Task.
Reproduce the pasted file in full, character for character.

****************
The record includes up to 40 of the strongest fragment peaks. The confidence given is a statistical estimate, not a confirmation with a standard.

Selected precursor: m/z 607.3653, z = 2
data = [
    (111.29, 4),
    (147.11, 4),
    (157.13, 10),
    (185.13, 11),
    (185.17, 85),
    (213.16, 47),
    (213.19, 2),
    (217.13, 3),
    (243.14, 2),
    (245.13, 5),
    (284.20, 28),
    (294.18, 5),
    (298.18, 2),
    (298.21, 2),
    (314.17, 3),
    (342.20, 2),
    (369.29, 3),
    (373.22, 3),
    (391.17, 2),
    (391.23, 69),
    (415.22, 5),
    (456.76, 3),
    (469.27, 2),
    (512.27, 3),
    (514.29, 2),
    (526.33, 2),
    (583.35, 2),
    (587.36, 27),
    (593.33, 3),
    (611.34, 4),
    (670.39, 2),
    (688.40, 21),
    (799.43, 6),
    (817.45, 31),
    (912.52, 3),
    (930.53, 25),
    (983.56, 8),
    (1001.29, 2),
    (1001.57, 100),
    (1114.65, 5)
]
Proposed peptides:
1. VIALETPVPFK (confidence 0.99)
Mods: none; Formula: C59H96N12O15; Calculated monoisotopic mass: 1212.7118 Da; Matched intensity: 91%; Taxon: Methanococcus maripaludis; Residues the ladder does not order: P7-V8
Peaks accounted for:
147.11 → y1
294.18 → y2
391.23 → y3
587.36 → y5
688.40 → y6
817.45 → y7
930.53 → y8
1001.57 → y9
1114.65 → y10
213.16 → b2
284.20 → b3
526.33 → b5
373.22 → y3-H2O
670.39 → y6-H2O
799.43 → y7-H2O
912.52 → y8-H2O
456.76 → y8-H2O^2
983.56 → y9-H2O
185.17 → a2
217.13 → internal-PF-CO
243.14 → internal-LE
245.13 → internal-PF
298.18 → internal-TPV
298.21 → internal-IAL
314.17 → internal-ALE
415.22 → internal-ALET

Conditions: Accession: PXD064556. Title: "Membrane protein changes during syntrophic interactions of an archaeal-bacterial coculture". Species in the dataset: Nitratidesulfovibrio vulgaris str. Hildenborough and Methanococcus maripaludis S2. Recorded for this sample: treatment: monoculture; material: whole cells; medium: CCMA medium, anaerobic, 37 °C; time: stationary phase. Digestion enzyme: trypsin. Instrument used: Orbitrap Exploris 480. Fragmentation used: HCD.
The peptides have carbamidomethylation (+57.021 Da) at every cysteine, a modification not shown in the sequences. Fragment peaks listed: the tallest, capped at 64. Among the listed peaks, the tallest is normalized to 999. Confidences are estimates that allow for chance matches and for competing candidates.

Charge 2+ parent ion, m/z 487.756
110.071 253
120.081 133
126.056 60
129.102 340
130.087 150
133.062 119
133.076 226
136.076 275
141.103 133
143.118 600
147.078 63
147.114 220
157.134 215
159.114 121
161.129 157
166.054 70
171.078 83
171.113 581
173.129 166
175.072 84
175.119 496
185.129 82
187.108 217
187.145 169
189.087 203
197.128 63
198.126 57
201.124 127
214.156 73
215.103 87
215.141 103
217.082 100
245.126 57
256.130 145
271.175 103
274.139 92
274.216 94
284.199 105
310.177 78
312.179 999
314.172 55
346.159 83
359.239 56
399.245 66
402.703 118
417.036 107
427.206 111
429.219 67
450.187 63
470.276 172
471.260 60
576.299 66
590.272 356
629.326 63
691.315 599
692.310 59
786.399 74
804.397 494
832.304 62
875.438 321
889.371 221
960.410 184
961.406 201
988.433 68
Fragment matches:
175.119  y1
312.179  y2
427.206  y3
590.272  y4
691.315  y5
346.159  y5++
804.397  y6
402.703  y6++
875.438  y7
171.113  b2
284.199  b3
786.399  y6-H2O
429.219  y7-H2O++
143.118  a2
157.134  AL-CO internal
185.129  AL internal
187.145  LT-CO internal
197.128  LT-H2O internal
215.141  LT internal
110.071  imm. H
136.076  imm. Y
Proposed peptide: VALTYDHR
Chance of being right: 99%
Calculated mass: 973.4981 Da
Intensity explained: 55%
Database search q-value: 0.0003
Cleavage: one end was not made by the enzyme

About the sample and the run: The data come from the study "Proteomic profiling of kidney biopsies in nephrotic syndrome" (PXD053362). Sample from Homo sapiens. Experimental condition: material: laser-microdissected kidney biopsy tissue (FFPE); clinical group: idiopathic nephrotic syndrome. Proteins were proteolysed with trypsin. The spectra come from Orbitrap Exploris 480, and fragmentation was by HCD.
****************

The record includes up to 40 of the strongest fragment peaks. The confidence given is a statistical estimate, not a confirmation with a standard.

Selected precursor: m/z 607.3653, z = 2
data = [
    (111.29, 4),
    (147.11, 4),
    (157.13, 10),
    (185.13, 11),
    (185.17, 85),
    (213.16, 47),
    (213.19, 2),
    (217.13, 3),
    (243.14, 2),
    (245.13, 5),
    (284.20, 28),
    (294.18, 5),
    (298.18, 2),
    (298.21, 2),
    (314.17, 3),
    (342.20, 2),
    (369.29, 3),
    (373.22, 3),
    (391.17, 2),
    (391.23, 69),
    (415.22, 5),
    (456.76, 3),
    (469.27, 2),
    (512.27, 3),
    (514.29, 2),
    (526.33, 2),
    (583.35, 2),
    (587.36, 27),
    (593.33, 3),
    (611.34, 4),
    (670.39, 2),
    (688.40, 21),
    (799.43, 6),
    (817.45, 31),
    (912.52, 3),
    (930.53, 25),
    (983.56, 8),
    (1001.29, 2),
    (1001.57, 100),
    (1114.65, 5)
]
Proposed peptides:
1. VIALETPVPFK (confidence 0.99)
Mods: none; Formula: C59H96N12O15; Calculated monoisotopic mass: 1212.7118 Da; Matched intensity: 91%; Taxon: Methanococcus maripaludis; Residues the ladder does not order: P7-V8
Peaks accounted for:
147.11 → y1
294.18 → y2
391.23 → y3
587.36 → y5
688.40 → y6
817.45 → y7
930.53 → y8
1001.57 → y9
1114.65 → y10
213.16 → b2
284.20 → b3
526.33 → b5
373.22 → y3-H2O
670.39 → y6-H2O
799.43 → y7-H2O
912.52 → y8-H2O
456.76 → y8-H2O^2
983.56 → y9-H2O
185.17 → a2
217.13 → internal-PF-CO
243.14 → internal-LE
245.13 → internal-PF
298.18 → internal-TPV
298.21 → internal-IAL
314.17 → internal-ALE
415.22 → internal-ALET

Conditions: Accession: PXD064556. Title: "Membrane protein changes during syntrophic interactions of an archaeal-bacterial coculture". Species in the dataset: Nitratidesulfovibrio vulgaris str. Hildenborough and Methanococcus maripaludis S2. Recorded for this sample: treatment: monoculture; material: whole cells; medium: CCMA medium, anaerobic, 37 °C; time: stationary phase. Digestion enzyme: trypsin. Instrument used: Orbitrap Exploris 480. Fragmentation used: HCD.
The peptides have carbamidomethylation (+57.021 Da) at every cysteine, a modification not shown in the sequences. Fragment peaks listed: the tallest, capped at 64. Among the listed peaks, the tallest is normalized to 999. Confidences are estimates that allow for chance matches and for competing candidates.

Charge 2+ parent ion, m/z 487.756
110.071 253
120.081 133
126.056 60
129.102 340
130.087 150
133.062 119
133.076 226
136.076 275
141.103 133
143.118 600
147.078 63
147.114 220
157.134 215
159.114 121
161.129 157
166.054 70
171.078 83
171.113 581
173.129 166
175.072 84
175.119 496
185.129 82
187.108 217
187.145 169
189.087 203
197.128 63
198.126 57
201.124 127
214.156 73
215.103 87
215.141 103
217.082 100
245.126 57
256.130 145
271.175 103
274.139 92
274.216 94
284.199 105
310.177 78
312.179 999
314.172 55
346.159 83
359.239 56
399.245 66
402.703 118
417.036 107
427.206 111
429.219 67
450.187 63
470.276 172
471.260 60
576.299 66
590.272 356
629.326 63
691.315 599
692.310 59
786.399 74
804.397 494
832.304 62
875.438 321
889.371 221
960.410 184
961.406 201
988.433 68
Fragment matches:
175.119  y1
312.179  y2
427.206  y3
590.272  y4
691.315  y5
346.159  y5++
804.397  y6
402.703  y6++
875.438  y7
171.113  b2
284.199  b3
786.399  y6-H2O
429.219  y7-H2O++
143.118  a2
157.134  AL-CO internal
185.129  AL internal
187.145  LT-CO internal
197.128  LT-H2O internal
215.141  LT internal
110.071  imm. H
136.076  imm. Y
Proposed peptide: VALTYDHR
Chance of being right: 99%
Calculated mass: 973.4981 Da
Intensity explained: 55%
Database search q-value: 0.0003
Cleavage: one end was not made by the enzyme

About the sample and the run: The data come from the study "Proteomic profiling of kidney biopsies in nephrotic syndrome" (PXD053362). Sample from Homo sapiens. Experimental condition: material: laser-microdissected kidney biopsy tissue (FFPE); clinical group: idiopathic nephrotic syndrome. Proteins were proteolysed with trypsin. The spectra come from Orbitrap Exploris 480, and fragmentation was by HCD.